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As the June 30 deadline approaches, Cricket Australia and the Australian Cricketers’ Association appear no closer to resolving their ongoing pay dispute. Come 1 July 2017, all currently contracted players will be out of a job. Of course, there is no single factor to blame but, rather, a range of influences continuing the stalemate.

Within the dispute, however, is a subplot regarding digital revenue rights that should raise interest with employers outside the sporting world as it draws attention to employee value and entitlements in the digital age.

“Under the current MOU’s revenue share model…male cricketers have thus far been allocated approximately 0 per cent of the digital media revenue received by Cricket Australia,” the ACA stated recently, referring to deals worth approximately $40 million over five years.

Why is this important?

Australian cricketers believe they are entitled to a portion of digital revenues as it is their image, profile and influence that enhances the value of these deals. In the sporting world, that influence translates to ticket and merchandise sales, memberships and corporate sponsorship – factors that contribute business returns.

What does this mean for your organisation?

While cricketers are essentially paid to play cricket, this particular dispute arises from peripheral expectations, commitments and the resulting compensation for those efforts. Players seek remuneration for their ‘marketability’, or the additional value they bring alongside cricketing abilities. Cricket Australia expects them to comply, but obviously hopes it attracts both talented sportspeople and effective advocates for the game to drive business value and dollars. The more proficient individual players are at the latter, the greater the revenue potential for their employer, Cricket Australia.

The value of building and recognising social capital

So, let me ask you: has your organisation considered the value of your employees’ ‘social capital’? How their social competency – the desire to use digital and social tools and technologies to network, learn new skills, share new ideas, collaborate with others, as we’ve discussed in HRD previously – could contribute additional revenue streams?

And, regardless, would you value employees with this mindset over others who will simply complete daily tasks under direction? Or would you value employees with broader networks and influence? If you have two identical candidates based on traditional assessment criteria, does a candidate with a large social network who actively produces and promotes valuable content online – drawing attention to your organisation by doing so – get the nod over the other? Would you consider paying them more, knowing they are reducing costs in other areas of the business?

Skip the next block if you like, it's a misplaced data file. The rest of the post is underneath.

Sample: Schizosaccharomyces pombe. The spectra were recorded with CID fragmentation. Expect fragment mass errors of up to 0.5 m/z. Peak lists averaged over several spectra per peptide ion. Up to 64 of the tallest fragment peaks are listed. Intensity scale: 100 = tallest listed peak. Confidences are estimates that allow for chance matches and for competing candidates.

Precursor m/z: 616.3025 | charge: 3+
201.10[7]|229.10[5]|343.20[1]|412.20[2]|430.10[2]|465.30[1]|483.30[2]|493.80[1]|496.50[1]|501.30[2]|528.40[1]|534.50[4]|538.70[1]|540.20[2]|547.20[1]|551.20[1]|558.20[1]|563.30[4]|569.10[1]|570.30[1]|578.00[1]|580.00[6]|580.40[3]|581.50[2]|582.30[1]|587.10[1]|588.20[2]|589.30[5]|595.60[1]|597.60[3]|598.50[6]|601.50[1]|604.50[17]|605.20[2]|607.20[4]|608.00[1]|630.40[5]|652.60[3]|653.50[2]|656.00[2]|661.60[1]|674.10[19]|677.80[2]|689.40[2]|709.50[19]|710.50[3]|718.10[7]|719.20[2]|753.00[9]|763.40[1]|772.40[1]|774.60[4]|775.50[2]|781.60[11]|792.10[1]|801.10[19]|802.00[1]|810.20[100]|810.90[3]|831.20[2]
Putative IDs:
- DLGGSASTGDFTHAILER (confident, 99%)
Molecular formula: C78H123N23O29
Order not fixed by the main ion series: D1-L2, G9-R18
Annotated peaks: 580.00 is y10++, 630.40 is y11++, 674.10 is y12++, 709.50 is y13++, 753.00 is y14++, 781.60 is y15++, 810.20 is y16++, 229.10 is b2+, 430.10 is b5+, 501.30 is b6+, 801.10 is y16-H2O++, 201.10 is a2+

These are exciting questions to ask, as focusing on building social capital among employees provides a solution to the many challenges organisations face around increasing competition, employee turnover, customer churn and cost reduction. In fact, these skills have the potential to transform the way all employees in all business functions improve performance, not just within one team.

And, as Cricket Australia is now realising, it changes the way employees are valued, remunerated and – most importantly – how they can contribute to organisational success. Rather than trying to control and stifle individual empowerment, this could be a point of difference for organisations fighting to keep ahead of competitors.

We’ve already had initial discussions with a large financial services institution that is considering how to surface and develop these sorts of skills across their workforce – what we call social capabilities. These qualities shouldn’t be suppressed, but identified, nurtured, encouraged and developed in an increasingly competitive marketplace. Workforce planning should be about hiring people with digital and social competencies across all levels and functional areas, not funnelling responsibilities and tools to one team and hiding the keys. And it wouldn’t surprise me if ‘social capital’ becomes the next bargaining chip in employee remuneration. How the tables have turned.

 

This article first appeared in HR Director Magazine on 19 June 2017.

Author: Roger Christie

Roger Christie is Founder and Managing Director of Propel. He understands the importance and value of a customer-centric approach to business, and has worked with a range of public and private sector organisations to help them leverage data, technology and operational change to deliver practical business solutions. Over the past decade, Roger has advised boards and executive teams across government departments and ASX top ten corporations, and understands the challenges facing organisations looking to excel and remain viable in an increasingly competitive, discerning marketplace. You can connect with Roger on LinkedIn and Twitter, and follow his thoughts on Medium.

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